Trent: What is your history with the Castlevania series? Would you consider Symphony of the Night to be your favourite?
Random: [Castlevania: Symphony of the Night] definitely was my favorite, though I loved Castlevania III and Super Castlevania IV and still go back to those from time to time.

Trent: Do you have any plans to sample other tracks from the Castlevania series in the future?
Random: Probably not. I don't want to do a particular game or franchise to death, so I do it, learn from it, and move on. Not sure if you'll hear anymore Castlevania raps, this was a hard one to put together! One shot deal; one night only. I had a crazy concept idea around the theme of The Inverted Castle, but due to time and technology constraints, I wasn't able to pull it off like I had hoped... maybe one day.

Trent: On the album you play Alucard, with Sammus as Maria Renard and The Ranger as Richter Belmont. Why did you choose to assign speaking parts to these contributors?
Random: I didn't want to play the role of the half-human son of a demonic freak, but as I studied the game, then classic vampire literature leading up the making of this album, I found a lot more similarities between Alucard and myself than I had thought. I struggled with daddy issues in my own life, and though he and I never came to blows or any intense hatred, sometimes I wished he would show more passion and interest in what went on in my life, as he and my mom separated before I could even remember. Fathers should realize that paying child support should not excuse or substitute for taking their kids to a ballpark, creating special memories on birthdays, and things like that. So going through that struggle of being in the middle of two very different parents, being a different type of child throughout most of my life, trying to fit in, I totally began to feel the struggle of Alucard, and that made it easier to "become" him.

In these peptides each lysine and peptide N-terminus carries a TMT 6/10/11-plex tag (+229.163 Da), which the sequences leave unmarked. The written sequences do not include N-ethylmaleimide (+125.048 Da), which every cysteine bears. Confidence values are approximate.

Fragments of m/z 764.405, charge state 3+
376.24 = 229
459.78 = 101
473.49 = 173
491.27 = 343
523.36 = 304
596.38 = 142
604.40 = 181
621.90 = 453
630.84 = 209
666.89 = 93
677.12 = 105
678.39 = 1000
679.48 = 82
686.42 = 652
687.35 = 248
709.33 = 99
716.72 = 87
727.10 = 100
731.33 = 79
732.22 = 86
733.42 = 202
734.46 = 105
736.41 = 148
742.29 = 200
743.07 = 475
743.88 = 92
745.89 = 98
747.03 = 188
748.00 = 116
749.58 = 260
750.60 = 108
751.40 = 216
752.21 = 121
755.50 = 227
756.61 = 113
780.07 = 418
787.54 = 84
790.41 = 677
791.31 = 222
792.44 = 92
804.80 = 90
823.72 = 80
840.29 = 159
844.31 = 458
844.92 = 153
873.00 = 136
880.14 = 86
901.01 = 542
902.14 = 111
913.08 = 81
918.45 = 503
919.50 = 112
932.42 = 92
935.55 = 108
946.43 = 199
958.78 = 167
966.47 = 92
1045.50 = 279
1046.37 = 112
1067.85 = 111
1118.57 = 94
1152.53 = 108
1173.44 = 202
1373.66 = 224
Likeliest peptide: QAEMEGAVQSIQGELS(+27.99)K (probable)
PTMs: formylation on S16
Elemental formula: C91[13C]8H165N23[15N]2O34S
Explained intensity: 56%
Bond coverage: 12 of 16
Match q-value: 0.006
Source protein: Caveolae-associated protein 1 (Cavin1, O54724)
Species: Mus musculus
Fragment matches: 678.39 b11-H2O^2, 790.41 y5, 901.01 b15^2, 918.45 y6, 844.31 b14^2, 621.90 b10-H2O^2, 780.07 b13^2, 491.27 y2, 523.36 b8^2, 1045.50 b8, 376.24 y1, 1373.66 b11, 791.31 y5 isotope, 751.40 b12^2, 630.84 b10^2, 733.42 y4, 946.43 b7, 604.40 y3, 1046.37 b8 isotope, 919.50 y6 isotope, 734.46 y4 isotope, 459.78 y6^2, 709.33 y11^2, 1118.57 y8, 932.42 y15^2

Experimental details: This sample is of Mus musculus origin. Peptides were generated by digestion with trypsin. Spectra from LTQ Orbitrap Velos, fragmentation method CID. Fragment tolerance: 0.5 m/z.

The Ranger was a huge hit on "Black Materia" as Red XIII and it was a goal of mine to bring him back to contribute if I did another fully immersive game album with character roles. I think he's good at studying and conveying the emotion that characters feel.

Sammus was a favorite for different reasons. One is that she's just the dopest female artist I know. She's a great writer, producer, and rapper. The original Symphony of the Night score was by a woman, Michiru Yamane, and so I thought it'd be perfectly fitting if a woman sampled her tunes and put her own spin on it, so the idea was born.